virtuoso735

7+ Year Member
Apr 21, 2011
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I've posted a few chances threads in the past, but now all the pieces have fallen into place and any advice right now would be of most use to me.

Stats:
cGPA: 3.42, sGPA: ~3.35
MCAT: 10 PS, 11 VR, 10 BS; 31S composite

Background:
-Low-income and first-generation (neither parent graduated from high school). Family immigrated to US when I was a young child
-Went to ivy-league school and majored in bio
-Did not know that I wanted to pursue a career in medicine until senior year, so EC's are a bit lacking

The last year has been a gap year of sorts so that I could study for the MCAT and put a lot of time into volunteering.

Extracurriculars:
-Worked on three different research projects during undergrad (mostly in evo bio); one of them was a summer full-time position, one was a side project, and one was my senior project
-Tutoring disadvantaged kids and helping with their homework (ongoing)
-Emergency Department volunteer 6 hours a week (ongoing)
-Visit hospice patients 4 hours a week (ongoing)
-Play the piano for hospice patients at nursing homes weekly (ongoing)
-Worked at several different jobs during undergrad to help with financial aid

*all the "ongoing" activities I have been doing since last summer/fall

Am shadowing a DO right now; should have 40 hours by June and should have letter as well.

My strategy is to apply widely to DO schools, and apply to 14 of the "least selective" MD schools based on GPA/MCAT. Do I have any chance at MD schools? And are my stats competitive enough for the "best" DO schools like DMU and KCUMB?
 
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FrkyBgStok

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Sounds like a good strategy. You have a chance at MD yes, but don't be crushed if you don't get in. And I think you have a decent chance at top DO schools. you should come away with a couple MD interviews (hopefully) and quite a few DO interviews.
 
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Frky pretty much summed it up for you, you should have no problem landing several prestigious DO acceptances. If you apply broadly enough, you should be able to land some allopathic school interviews depending on the depth of your EC's and strength of your LOR's/PS.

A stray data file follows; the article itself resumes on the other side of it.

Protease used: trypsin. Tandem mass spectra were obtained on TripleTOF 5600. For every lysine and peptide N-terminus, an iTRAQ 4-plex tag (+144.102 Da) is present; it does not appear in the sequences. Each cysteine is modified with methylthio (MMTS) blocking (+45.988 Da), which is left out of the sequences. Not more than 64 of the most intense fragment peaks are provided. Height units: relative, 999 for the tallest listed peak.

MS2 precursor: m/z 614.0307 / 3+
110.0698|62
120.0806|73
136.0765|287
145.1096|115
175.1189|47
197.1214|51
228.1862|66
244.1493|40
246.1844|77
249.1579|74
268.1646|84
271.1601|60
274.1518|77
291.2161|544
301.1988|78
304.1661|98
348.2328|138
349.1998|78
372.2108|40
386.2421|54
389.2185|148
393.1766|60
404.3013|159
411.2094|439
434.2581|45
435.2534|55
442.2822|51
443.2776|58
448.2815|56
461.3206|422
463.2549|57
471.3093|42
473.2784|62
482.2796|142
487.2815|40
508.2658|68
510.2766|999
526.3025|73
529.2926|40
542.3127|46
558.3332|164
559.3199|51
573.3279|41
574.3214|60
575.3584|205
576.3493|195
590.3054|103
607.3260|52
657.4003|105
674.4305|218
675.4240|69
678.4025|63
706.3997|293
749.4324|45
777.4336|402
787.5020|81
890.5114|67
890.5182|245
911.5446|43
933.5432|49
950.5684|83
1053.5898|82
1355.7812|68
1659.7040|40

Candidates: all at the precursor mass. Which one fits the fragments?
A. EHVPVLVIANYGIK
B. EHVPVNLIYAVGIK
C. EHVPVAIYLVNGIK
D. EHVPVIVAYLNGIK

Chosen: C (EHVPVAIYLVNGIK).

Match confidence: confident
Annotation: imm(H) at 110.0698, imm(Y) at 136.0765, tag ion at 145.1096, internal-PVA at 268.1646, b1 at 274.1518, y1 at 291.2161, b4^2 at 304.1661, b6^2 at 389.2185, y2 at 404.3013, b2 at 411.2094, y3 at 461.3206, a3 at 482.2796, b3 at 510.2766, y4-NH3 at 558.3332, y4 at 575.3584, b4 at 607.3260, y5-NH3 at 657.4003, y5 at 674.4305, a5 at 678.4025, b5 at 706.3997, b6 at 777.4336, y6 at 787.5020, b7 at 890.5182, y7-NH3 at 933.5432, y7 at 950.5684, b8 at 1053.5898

Make sure you apply ASAP too, the longer you wait, the lower your chances (for allopathic)
 

virtuoso735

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Apr 21, 2011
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I just discovered that DMU and KCUMB (possibly my top 2 choices among DO schools) require biochem, and I haven't taken biochem. Would it be a problem if I took it next spring, or even next summer before matriculating?
 

MedPR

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I just discovered that DMU and KCUMB (possibly my top 2 choices among DO schools) require biochem, and I haven't taken biochem. Would it be a problem if I took it next spring, or even next summer before matriculating?
I had no idea they require biochem...
 

virtuoso735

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I had no idea they require biochem...
Same here, and so I'm caught off guard. Will have to schedule it in some time in the next year if I want to apply to those schools.

Does anyone know if I can take pre-reqs at community college for DO schools?
 

torshi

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Oct 26, 2010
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As long as it is done before you matriculate, you are solid. Kcumb also requires genetics. Fyi.
damn!! Ima apply there, but genetics at my school is prob the hardest class everrrr and had no plans on taking it. I guess I'd need to find out where I'm going before my last semester :thumbup:
 

virtuoso735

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As long as it is done before you matriculate, you are solid. Kcumb also requires genetics. Fyi.
Genetics was required for my major, so that one I have down. :) Wish I had taken biochem though. Will probably end up taking at a community college if I can find one that offers biochem.

Any more input for my chances?
 

virtuoso735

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Wow, it's kind of cool looking back at my chances thread. There is hope guys; I was accepted into my first MD school today, and I don't necessarily expect it to be my last! :)
 

Eiot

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Apr 26, 2012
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Wow, it's kind of cool looking back at my chances thread. There is hope guys; I was accepted into my first MD school today, and I don't necessarily expect it to be my last! :)
Congratulations!

...and here I was about to tell you your chances hahaha. =D
 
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virtuoso735

7+ Year Member
Apr 21, 2011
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virtuoso735

7+ Year Member
Apr 21, 2011
1,034
3
California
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Medical Student
If you have any application advice for those in similar shoes, or insights gained based on feedback received during interviews that "made a difference", we'd love to hear it.